Sir,—I received your Favour p Mr. Chew dates Sept. 10, and a Copy via Boston. I received also Mr. Middleton’s Pieces. I am pleased to hear that my old Acquaintance Mr. Wygate is promoted, and hope the Discovery will be compleated. I would not have you be too nice in the Choice of Pamphlets you send me. Let me have everything, good or bad, that makes a Noise and has a Run: for I have Friends here of Different Tastes to oblige with the Sight of them. If Mr. Wharburton publishes a new Edition of Pope’s works, please to send me as soon as ’t is out, 6 Setts. That Poet has many Admirers here, and the Reflection he somewhere casts on the Plantations as if they had a Relish for such Writers as Ward only, is injurious. Your authors know but little of the Fame they have on this Side the Ocean. We are a kind of Posterity in respect to them. We read their Works with perfect Impartiality, being at too great a Distance to be byassed [sic] by the Fashions, Parties and Prejudices that prevail among you. We know nothing of their personal Failings; the Blemishes in their character never reach us, and therefore the bright and aimiable part strikes us with its full Force. They have never offended us or any of our Friends, and we have no Competitions with them, and therefore we praise and admire them without Restraint. Whatever Thomson writes, send me a Dozen Copies of. I had read no Poetry for several years, and almost lost the Relish of it, till I met with his Seasons. That charming Poet has brought more Tears of Pleasure into my Eyes than all I ever read before. I wish it were in my Power to return him any Part of the Joy he has given me—I purpose to send you by a Ship that is to sail shortly from this Port a Bill, and an Invoice of Books that I shall want for Sale in my Shop, which I doubt not you will procure as cheap as possible; otherwise I shall not be able to sell them, as here is one who is furnished by Oswald that sells excessively low; I cannot conceive upon what terms they deal.—The Pamphlets and Newspapers I shall be glad to receive by way of N York and Boston, when there is no Ship directly hither; If you direct them for B. F. Boston and Philada they will come directly to hand from those Places.—Mr. Hall is perfectly well and gains ground daily in the Esteem of all that know him.—I hope Caslon will not delay casting the English Fount I wrote to you for, so long as he has some that have been sent me. I have no doubt but Mr. Hall will succeed well in what he undertakes. He is obliging, discreet, industrious but honest; and when these Qualities meet, things seldom go amiss. Nothing in my Power shall be wanting to serve him.—I cannot return your Compliments in kind; this Quaker plain Country producing none. All I can do is, to demonstrate, by a hearty Readiness in serving you when I have an Opportunity, or any Friend you recommend, that I do truly esteem and love you, being Sir,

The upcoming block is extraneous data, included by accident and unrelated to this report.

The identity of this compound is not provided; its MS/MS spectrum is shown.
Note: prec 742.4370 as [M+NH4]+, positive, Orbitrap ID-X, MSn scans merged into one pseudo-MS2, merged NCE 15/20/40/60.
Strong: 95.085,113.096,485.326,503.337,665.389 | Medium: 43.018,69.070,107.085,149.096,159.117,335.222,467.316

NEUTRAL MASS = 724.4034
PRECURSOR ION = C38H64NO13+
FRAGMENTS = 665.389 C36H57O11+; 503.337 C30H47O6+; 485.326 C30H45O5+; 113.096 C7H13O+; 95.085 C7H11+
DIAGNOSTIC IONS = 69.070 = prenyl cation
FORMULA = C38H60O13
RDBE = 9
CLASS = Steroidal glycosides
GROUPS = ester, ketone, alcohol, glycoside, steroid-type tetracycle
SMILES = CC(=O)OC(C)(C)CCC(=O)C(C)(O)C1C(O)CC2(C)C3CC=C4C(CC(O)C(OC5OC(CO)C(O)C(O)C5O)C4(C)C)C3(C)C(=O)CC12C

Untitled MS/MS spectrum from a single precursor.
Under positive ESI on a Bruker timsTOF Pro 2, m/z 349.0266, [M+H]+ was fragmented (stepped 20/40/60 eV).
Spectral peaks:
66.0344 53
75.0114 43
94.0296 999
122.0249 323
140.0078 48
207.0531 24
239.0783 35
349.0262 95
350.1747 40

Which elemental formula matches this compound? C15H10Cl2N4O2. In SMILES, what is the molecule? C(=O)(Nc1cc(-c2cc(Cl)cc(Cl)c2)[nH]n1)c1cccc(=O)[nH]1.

Your obliged humb Servt
Philad. Feb. 12, 1744, 5.
P.S. Please continue the Political Cabinet.
In the next letter, bearing date of July 4, 1744, Franklin reminds us, by the allusion to Dobb’s Piece, of an affair which created much discussion in England at the time. In 1741, Captain Christopher Middleton, who is also mentioned in this letter, was sent in command of an expedition to discover a passage through Hudson’s Bay. Naturally, he failed to find what did not exist. He sailed some distance up the Wagner River, and finding it to be a river, reported that the Hudson’s Bay was an inland sea, and nothing more. Arthur Dobbs, who had accompanied the expedition, came out with a virulent pamphlet, probably the one which Franklin mentions, and asserted that Middleton had been bribed by the Hudson’s Bay Company to make the report he did. The controversy became so hot that a second expedition was sent out, under Captain William Moore, which confirmed the statements of Middleton. But the results of the second expedition had evidently not reached the colonies at the time of Franklin’s letter.
The two letters following this one are of great value as indicating the character of the books then most in demand in the Plantations, and as showing the business relations of the two printers ripening into friendship.
Philada July 4, 1744.
Sir,—I received your Favour p Mr. Hall, who arrived here about two weeks since, and from the short Acquaintance I have had with him, I am persuaded he will answer perfectly the Character you had given of him. I make no doubt but his Voyage, tho’ it has been expensive, will prove advantageous to him. I have already made him some Proposals, which he has under Consideration, and as we are like to agree on them, we shall not, I believe, differ on the Article of his Passage Money.
I am much obliged to you for your Care and Pains in procuring me the Founding-Tools; tho’ I think, with you, that the Workmen have not been at all bashful in making their Bills. I shall pay a Proportion of the Insurance, &c. to Mr. Read, and send you a Bill of Exchange by the very next Opportunity.
I thank you for Mr. Dobbs’s Piece. I wish that publick-spirited Gentlemen may live to enjoy the Satisfaction of hearing that English ships sail easily through his expected Passage. But tho’ from the Idea this Piece gives me of Capt. Middleton, I dont much like him, yet I would do him the Justice to read what he has to say for himself, and therefore request you to send me what is published on his Side of the Question. I have long wanted a Friend in London whose Judgement I could depend on, to send me from time to time such new Pamphlets as are worth Reading on any Subject (Religious Controversy excepted) for there is no depending on Titles and Advertisements. This Favour I take the Freedom to beg of you, and shall lodge Money in your Hands for that purpose.
We have seldom any News on our Side the Globe that can be entertaining to you on yours. All our Affairs are petit. They have a miniature Resemblance only of the Grand Things of Europe. Our Governments, Parliaments, Wars, Treaties, Expeditions, Factions, &c. tho’ Matters of great and serious Consequence to us, can seem but Trifles to you—Four Days since our Naval Force received a terrible Blow. Fifty Sail of the Line destroyed would scarce be a greater loss to Britain than that to us. And yet ’t was only a new 20 Gun Ship sunk, and about 100 Men drowned, just as she was going out to Sea on a privateering Voyage against the King’s Enemies. She was overset by a Flaw of Wind, being built too sharp, and too high masted.—A Treaty is now holding at Newtown in Lancaster County, a Place 60 Miles west of this City, between the Governments of Virginia, Maryland, and Pennsylvania, on one Side, and the united Five Nations of Indians on the other. I will send you an Account of it when printed, as the Method of doing Business with those Barbarians may perhaps afford you an Amusement.
We have already in our Library Bolton’s & Shaw’s Abridgements of Boyle’s Works. I shall, however, mention to the Directors the Edition of his Works at large; possibly they may think fit to send for it.
Please to remember me affectionately to my old … Friend Wigate, to whom I shall write p next opportunity. I am, Sir
Your most obliged humb Servt
Philada April 14, 1745.
Sir,—I wrote to you lately via New York, and sent a Copy via Maryland, one or other of which I hope may come to hand. I have only time now to desire you to send me the following Books, viz.
1 Doz Cole’s Eng. Dictionaries
3 Doz. Mathers Young Man’s Compan’n
2 Doz Fishers Ditto
2 Quarter Waggoners for America
6 Echard’s Gazetteer
4 Doz Grammars with Const. Book
1 Doz Clark’s Corderius
1 Doz London Vocabulary
1 Doz Bailey’s English Excercises
6 Clark’s Introduction
6 Esop’s Fables, Latin
1 Doz Accidences
6 Brightland’s English Grammar
I am, Sir, Your most humb Servt